File reviews are an important part of that supervision system – nobody has yet devised a better way to quickly and effectively monitor files. Here are our seven tips to help COLPs conduct file reviews.
The purpose of file reviews is not simply to look for errors – in fact, we should not really expect to find any. A file review is primarily aimed at benchmarking the conduct of the file against the firm’s compliance procedures. Part of the COLP’s job, don’t forget, is to put in place effective systems and controls to ensure compliance with the Handbook, and then monitor how well those systems and controls are working in practice.
File reviews can be used as part of the performance management/appraisal system, and file handlers can also use them as a way of progressing ‘mental block’ files, which might otherwise sit in the cupboard for a while longer.
It is important to remember that file reviews are only a part of a firm’s overall supervision arrangements. They can only ever be performed on a small proportion of on-going matters. Most firms will have devised additional ways to supervise, such as:
• incoming post being sent to a supervisor first
• supervisors being cc’d in on substantive e-mails
• ensuring that important documents are signed off
• regular file progress meetings
• having an open-door culture
• ensuring the availability of a supervisor at all times
Most firms do not have the luxury of employing non-fee earning supervisors and so it is important to conduct file reviews efficiently. You need to take a structured approach to the process.
1. Decide whether you are going to select files randomly, those that you know carry the greater risks, or a combination of both. Do not rely on a file handler to select the files for review, for obvious reasons.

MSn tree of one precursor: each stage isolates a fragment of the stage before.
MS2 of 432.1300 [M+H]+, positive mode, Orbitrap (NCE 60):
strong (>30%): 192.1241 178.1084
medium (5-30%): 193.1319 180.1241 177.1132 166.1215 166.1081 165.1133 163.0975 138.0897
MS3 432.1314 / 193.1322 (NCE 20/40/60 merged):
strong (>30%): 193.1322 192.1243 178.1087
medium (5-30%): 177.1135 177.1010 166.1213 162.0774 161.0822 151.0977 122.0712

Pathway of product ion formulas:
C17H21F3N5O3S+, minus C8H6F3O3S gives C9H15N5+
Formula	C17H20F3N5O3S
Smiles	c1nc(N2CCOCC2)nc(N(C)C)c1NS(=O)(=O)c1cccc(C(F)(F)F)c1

2. Set aside time in your calendar to conduct a number of reviews, and treat the time as ‘unavailable’. If you do not, you can guarantee that something more important will come along.
3. Decide whether your review will include an assessment of the legal advice and how well the file handler has carried out the client’s instructions. These “substantive” reviews will take longer and should therefore be undertaken sparingly.
4. Avoid the temptation to read the file in full. You should be aiming to have a broad overview of the file by picking out the key documents and updates, as well as looking at the general tone of correspondence and the timescales involved. A well-designed file review form can help (see below).
5. The COLP should keep a record of all file reviews, so that s/he can see that they are being completed, and that risks are being appropriately identified. It will also give supervisors the impetus to keep doing them because otherwise the COLP will start chasing.
6. How many files should be reviewed? There is no magic number, but one per month per file handler sounds about right. There may be reasons to increase or decrease that number, based on the file handler’s experience, competence, the number of high-risk files they deal with, as well as the firm’s resources.
7. Delegate – there is a lot of value in less senior file handlers reviewing their own files, as well as those of their peers and even their supervisors. It can be used as a training tool by learning how more experienced colleagues tackle complex problems, and deal with clients, experts and other parties.
Using a template
It is probably a good idea to use a standard form to carry out file reviews, as it ensures a consistency of standards across the board, and helps to overlooking the little details. Some firms produce department-specific file review forms, while others will focus on a more generic layout.
Have a look at our sample File Review Form.